Abraham Lincoln’s Thanksgiving proclamation

November 27, 2014

Washington, D.C.

October 3, 1863

By the President of the United States of America.

A Proclamation.

The year that is drawing towards its close, has been filled with the blessings of fruitful fields and healthful skies.

To these bounties, which are so constantly enjoyed that we are prone to forget the source from which they come, others have been added, which are of so extraordinary a nature, that they cannot fail to penetrate and soften even the heart which is habitually insensible to the ever watchful providence of Almighty God.

Abraham_Lincoln_November_1863In the midst of a civil war of unequaled magnitude and severity, which has sometimes seemed to foreign States to invite and to provoke their aggression, peace has been preserved with all nations, order has been maintained, the laws have been respected and obeyed, and harmony has prevailed everywhere except in the theater of military conflict; while that theater has been greatly contracted by the advancing armies and navies of the Union.

Needful diversions of wealth and of strength from the fields of peaceful industry to the national defense, have not arrested the plow, the shuttle or the ship; the axe has enlarged the borders of our settlements, and the mines, as well of iron and coal as of the precious metals, have yielded even more abundantly than heretofore.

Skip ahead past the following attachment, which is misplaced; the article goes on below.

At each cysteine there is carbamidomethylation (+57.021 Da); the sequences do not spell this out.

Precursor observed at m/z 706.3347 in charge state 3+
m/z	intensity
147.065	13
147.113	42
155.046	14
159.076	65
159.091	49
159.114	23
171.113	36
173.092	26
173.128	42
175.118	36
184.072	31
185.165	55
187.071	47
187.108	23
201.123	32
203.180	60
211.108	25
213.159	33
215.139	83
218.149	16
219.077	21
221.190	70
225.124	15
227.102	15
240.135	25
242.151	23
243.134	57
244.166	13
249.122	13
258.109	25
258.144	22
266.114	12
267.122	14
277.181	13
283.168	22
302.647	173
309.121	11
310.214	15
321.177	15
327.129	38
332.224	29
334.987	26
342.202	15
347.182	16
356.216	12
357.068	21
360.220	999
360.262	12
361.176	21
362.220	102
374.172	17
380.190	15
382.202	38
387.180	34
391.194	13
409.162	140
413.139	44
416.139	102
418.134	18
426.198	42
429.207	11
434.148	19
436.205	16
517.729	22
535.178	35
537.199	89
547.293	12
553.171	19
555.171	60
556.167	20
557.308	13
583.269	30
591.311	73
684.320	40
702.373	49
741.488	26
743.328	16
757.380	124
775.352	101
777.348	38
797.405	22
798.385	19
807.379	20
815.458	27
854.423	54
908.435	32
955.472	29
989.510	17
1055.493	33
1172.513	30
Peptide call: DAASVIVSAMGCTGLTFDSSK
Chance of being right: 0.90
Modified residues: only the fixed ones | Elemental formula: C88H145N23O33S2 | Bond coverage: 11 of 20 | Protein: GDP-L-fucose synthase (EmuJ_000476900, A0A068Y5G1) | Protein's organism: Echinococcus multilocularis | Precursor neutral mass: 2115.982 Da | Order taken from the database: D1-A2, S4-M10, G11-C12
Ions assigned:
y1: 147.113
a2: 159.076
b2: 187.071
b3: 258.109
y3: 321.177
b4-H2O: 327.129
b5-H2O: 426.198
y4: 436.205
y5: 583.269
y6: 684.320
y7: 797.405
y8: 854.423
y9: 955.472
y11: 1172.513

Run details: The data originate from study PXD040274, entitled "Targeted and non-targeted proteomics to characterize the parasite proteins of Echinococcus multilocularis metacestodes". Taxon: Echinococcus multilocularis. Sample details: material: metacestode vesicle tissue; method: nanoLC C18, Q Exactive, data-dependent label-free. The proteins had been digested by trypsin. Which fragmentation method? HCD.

Population has steadily increased, notwithstanding the waste that has been made in the camp, the siege and the battle-field; and the country, rejoicing in the consciousness of augmented strength and vigor, is permitted to expect continuance of years with large increase of freedom.

No human counsel hath devised nor hath any mortal hand worked out these great things.

They are the gracious gifts of the Most High God, who, while dealing with us in anger for our sins, hath nevertheless remembered mercy.

It has seemed to me fit and proper that they should be solemnly, reverently and gratefully acknowledged as with one heart and one voice by the whole American People.

I do therefore invite my fellow citizens in every part of the United States, and also those who are at sea and those who are sojourning in foreign lands, to set apart and observe the last Thursday of November next, as a day of Thanksgiving and Praise to our beneficent Father who dwelleth in the Heavens.